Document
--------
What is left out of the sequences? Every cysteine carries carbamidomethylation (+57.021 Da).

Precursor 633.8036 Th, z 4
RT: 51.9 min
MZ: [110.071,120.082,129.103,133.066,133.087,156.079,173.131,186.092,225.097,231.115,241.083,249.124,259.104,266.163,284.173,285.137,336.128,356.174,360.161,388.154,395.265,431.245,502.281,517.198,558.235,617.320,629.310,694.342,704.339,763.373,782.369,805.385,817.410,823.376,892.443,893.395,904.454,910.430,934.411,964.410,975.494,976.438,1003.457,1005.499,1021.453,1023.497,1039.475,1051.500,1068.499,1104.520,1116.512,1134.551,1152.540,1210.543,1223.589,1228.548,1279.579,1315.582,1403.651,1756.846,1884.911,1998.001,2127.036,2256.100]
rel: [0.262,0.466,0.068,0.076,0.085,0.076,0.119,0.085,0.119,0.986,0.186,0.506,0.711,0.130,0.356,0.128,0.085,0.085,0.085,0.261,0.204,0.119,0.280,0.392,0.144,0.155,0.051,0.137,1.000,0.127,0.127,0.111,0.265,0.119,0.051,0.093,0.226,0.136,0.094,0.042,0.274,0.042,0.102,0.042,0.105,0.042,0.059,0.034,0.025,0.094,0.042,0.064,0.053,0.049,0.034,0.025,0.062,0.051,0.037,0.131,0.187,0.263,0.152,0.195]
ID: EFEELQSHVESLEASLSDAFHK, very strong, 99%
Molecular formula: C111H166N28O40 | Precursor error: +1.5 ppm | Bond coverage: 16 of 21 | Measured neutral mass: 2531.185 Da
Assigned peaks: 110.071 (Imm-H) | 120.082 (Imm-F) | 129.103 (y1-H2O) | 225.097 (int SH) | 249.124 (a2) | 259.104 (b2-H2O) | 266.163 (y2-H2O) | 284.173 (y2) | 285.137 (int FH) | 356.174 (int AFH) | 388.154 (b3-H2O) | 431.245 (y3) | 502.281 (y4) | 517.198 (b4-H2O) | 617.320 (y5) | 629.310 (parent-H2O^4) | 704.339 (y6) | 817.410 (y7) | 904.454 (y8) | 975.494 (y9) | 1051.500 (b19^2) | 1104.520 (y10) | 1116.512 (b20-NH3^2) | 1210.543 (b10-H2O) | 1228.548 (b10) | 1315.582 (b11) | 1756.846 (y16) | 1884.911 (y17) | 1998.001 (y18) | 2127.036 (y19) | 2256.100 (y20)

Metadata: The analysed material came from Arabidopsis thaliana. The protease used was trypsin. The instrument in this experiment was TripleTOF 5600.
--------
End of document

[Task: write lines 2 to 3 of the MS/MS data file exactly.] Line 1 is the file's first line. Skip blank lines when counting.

Precursor 633.8036 Th, z 4
RT: 51.9 min